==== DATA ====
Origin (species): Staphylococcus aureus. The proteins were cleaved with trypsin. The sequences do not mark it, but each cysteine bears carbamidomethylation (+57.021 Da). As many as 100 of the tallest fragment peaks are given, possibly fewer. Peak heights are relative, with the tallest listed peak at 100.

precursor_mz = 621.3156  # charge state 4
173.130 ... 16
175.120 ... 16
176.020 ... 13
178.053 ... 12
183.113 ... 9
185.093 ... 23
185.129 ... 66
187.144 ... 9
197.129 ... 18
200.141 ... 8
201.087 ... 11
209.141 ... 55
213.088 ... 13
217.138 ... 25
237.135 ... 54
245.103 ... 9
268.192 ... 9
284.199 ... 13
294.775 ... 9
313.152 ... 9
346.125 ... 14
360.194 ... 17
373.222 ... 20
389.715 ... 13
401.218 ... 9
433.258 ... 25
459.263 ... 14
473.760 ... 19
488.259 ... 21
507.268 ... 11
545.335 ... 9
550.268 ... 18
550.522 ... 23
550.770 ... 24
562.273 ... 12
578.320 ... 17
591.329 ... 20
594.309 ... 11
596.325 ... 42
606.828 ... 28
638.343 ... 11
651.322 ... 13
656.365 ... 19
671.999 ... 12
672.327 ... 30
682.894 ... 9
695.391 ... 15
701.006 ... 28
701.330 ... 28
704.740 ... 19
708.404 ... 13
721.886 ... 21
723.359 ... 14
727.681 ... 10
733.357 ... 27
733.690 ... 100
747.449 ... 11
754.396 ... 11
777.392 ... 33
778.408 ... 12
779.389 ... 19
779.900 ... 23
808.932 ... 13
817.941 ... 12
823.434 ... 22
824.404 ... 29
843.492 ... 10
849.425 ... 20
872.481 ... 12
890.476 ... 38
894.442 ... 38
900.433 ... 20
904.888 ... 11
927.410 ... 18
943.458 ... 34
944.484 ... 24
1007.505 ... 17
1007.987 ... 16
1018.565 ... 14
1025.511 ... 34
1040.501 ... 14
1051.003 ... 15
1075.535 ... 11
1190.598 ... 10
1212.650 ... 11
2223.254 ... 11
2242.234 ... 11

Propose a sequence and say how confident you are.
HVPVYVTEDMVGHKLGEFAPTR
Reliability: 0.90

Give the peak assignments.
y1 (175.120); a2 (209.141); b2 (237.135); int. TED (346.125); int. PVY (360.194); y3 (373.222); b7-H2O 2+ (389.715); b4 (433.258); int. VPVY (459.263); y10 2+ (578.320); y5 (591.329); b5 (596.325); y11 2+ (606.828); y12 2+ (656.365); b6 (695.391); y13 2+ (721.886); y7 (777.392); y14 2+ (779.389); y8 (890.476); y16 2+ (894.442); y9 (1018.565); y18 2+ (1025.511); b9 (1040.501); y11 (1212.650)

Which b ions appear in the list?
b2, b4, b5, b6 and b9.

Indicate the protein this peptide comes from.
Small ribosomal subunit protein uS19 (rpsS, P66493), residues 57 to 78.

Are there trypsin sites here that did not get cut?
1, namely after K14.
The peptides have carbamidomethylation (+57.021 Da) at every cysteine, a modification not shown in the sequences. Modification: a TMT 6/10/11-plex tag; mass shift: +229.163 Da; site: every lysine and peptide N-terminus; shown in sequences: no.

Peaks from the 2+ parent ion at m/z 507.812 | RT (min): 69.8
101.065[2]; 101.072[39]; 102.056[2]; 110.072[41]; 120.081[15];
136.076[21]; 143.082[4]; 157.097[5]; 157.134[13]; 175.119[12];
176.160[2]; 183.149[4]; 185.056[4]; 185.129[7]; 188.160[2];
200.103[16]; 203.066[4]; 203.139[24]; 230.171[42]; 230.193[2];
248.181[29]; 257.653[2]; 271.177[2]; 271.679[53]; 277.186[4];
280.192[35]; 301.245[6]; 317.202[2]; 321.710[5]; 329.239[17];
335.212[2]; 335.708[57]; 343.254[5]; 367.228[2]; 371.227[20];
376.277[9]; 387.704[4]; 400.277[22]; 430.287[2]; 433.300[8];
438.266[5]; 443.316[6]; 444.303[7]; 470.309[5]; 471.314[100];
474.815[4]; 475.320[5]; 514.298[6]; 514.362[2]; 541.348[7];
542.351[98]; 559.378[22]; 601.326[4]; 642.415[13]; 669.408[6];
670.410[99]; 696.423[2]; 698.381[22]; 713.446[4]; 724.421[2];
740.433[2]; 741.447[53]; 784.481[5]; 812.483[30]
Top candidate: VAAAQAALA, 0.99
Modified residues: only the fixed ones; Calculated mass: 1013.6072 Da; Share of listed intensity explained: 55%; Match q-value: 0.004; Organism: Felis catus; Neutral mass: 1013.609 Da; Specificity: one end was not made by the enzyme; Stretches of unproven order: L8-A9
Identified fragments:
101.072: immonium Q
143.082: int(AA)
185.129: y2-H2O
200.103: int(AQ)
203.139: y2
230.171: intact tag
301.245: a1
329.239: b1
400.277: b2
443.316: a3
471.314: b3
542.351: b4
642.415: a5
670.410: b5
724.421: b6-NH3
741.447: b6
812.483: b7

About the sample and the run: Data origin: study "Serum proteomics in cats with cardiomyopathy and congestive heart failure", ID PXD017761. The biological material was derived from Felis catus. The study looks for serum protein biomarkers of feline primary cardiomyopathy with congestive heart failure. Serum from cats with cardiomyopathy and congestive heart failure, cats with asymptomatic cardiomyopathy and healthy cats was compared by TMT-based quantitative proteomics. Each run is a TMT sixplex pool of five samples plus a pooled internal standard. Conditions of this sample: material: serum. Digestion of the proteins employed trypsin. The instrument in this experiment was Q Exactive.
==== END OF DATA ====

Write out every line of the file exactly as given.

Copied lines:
Origin (species): Staphylococcus aureus. The proteins were cleaved with trypsin. The sequences do not mark it, but each cysteine bears carbamidomethylation (+57.021 Da). As many as 100 of the tallest fragment peaks are given, possibly fewer. Peak heights are relative, with the tallest listed peak at 100.

precursor_mz = 621.3156  # charge state 4
173.130 ... 16
175.120 ... 16
176.020 ... 13
178.053 ... 12
183.113 ... 9
185.093 ... 23
185.129 ... 66
187.144 ... 9
197.129 ... 18
200.141 ... 8
201.087 ... 11
209.141 ... 55
213.088 ... 13
217.138 ... 25
237.135 ... 54
245.103 ... 9
268.192 ... 9
284.199 ... 13
294.775 ... 9
313.152 ... 9
346.125 ... 14
360.194 ... 17
373.222 ... 20
389.715 ... 13
401.218 ... 9
433.258 ... 25
459.263 ... 14
473.760 ... 19
488.259 ... 21
507.268 ... 11
545.335 ... 9
550.268 ... 18
550.522 ... 23
550.770 ... 24
562.273 ... 12
578.320 ... 17
591.329 ... 20
594.309 ... 11
596.325 ... 42
606.828 ... 28
638.343 ... 11
651.322 ... 13
656.365 ... 19
671.999 ... 12
672.327 ... 30
682.894 ... 9
695.391 ... 15
701.006 ... 28
701.330 ... 28
704.740 ... 19
708.404 ... 13
721.886 ... 21
723.359 ... 14
727.681 ... 10
733.357 ... 27
733.690 ... 100
747.449 ... 11
754.396 ... 11
777.392 ... 33
778.408 ... 12
779.389 ... 19
779.900 ... 23
808.932 ... 13
817.941 ... 12
823.434 ... 22
824.404 ... 29
843.492 ... 10
849.425 ... 20
872.481 ... 12
890.476 ... 38
894.442 ... 38
900.433 ... 20
904.888 ... 11
927.410 ... 18
943.458 ... 34
944.484 ... 24
1007.505 ... 17
1007.987 ... 16
1018.565 ... 14
1025.511 ... 34
1040.501 ... 14
1051.003 ... 15
1075.535 ... 11
1190.598 ... 10
1212.650 ... 11
2223.254 ... 11
2242.234 ... 11

Propose a sequence and say how confident you are.
HVPVYVTEDMVGHKLGEFAPTR
Reliability: 0.90

Give the peak assignments.
y1 (175.120); a2 (209.141); b2 (237.135); int. TED (346.125); int. PVY (360.194); y3 (373.222); b7-H2O 2+ (389.715); b4 (433.258); int. VPVY (459.263); y10 2+ (578.320); y5 (591.329); b5 (596.325); y11 2+ (606.828); y12 2+ (656.365); b6 (695.391); y13 2+ (721.886); y7 (777.392); y14 2+ (779.389); y8 (890.476); y16 2+ (894.442); y9 (1018.565); y18 2+ (1025.511); b9 (1040.501); y11 (1212.650)

Which b ions appear in the list?
b2, b4, b5, b6 and b9.

Indicate the protein this peptide comes from.
Small ribosomal subunit protein uS19 (rpsS, P66493), residues 57 to 78.

Are there trypsin sites here that did not get cut?
1, namely after K14.
The peptides have carbamidomethylation (+57.021 Da) at every cysteine, a modification not shown in the sequences. Modification: a TMT 6/10/11-plex tag; mass shift: +229.163 Da; site: every lysine and peptide N-terminus; shown in sequences: no.

Peaks from the 2+ parent ion at m/z 507.812 | RT (min): 69.8
101.065[2]; 101.072[39]; 102.056[2]; 110.072[41]; 120.081[15];
136.076[21]; 143.082[4]; 157.097[5]; 157.134[13]; 175.119[12];
176.160[2]; 183.149[4]; 185.056[4]; 185.129[7]; 188.160[2];
200.103[16]; 203.066[4]; 203.139[24]; 230.171[42]; 230.193[2];
248.181[29]; 257.653[2]; 271.177[2]; 271.679[53]; 277.186[4];
280.192[35]; 301.245[6]; 317.202[2]; 321.710[5]; 329.239[17];
335.212[2]; 335.708[57]; 343.254[5]; 367.228[2]; 371.227[20];
376.277[9]; 387.704[4]; 400.277[22]; 430.287[2]; 433.300[8];
438.266[5]; 443.316[6]; 444.303[7]; 470.309[5]; 471.314[100];
474.815[4]; 475.320[5]; 514.298[6]; 514.362[2]; 541.348[7];
542.351[98]; 559.378[22]; 601.326[4]; 642.415[13]; 669.408[6];
670.410[99]; 696.423[2]; 698.381[22]; 713.446[4]; 724.421[2];
740.433[2]; 741.447[53]; 784.481[5]; 812.483[30]
Top candidate: VAAAQAALA, 0.99
Modified residues: only the fixed ones; Calculated mass: 1013.6072 Da; Share of listed intensity explained: 55%; Match q-value: 0.004; Organism: Felis catus; Neutral mass: 1013.609 Da; Specificity: one end was not made by the enzyme; Stretches of unproven order: L8-A9
Identified fragments:
101.072: immonium Q
143.082: int(AA)
185.129: y2-H2O
200.103: int(AQ)
203.139: y2
230.171: intact tag
301.245: a1
329.239: b1
400.277: b2
443.316: a3
471.314: b3
542.351: b4
642.415: a5
670.410: b5
724.421: b6-NH3
741.447: b6
812.483: b7

About the sample and the run: Data origin: study "Serum proteomics in cats with cardiomyopathy and congestive heart failure", ID PXD017761. The biological material was derived from Felis catus. The study looks for serum protein biomarkers of feline primary cardiomyopathy with congestive heart failure. Serum from cats with cardiomyopathy and congestive heart failure, cats with asymptomatic cardiomyopathy and healthy cats was compared by TMT-based quantitative proteomics. Each run is a TMT sixplex pool of five samples plus a pooled internal standard. Conditions of this sample: material: serum. Digestion of the proteins employed trypsin. The instrument in this experiment was Q Exactive.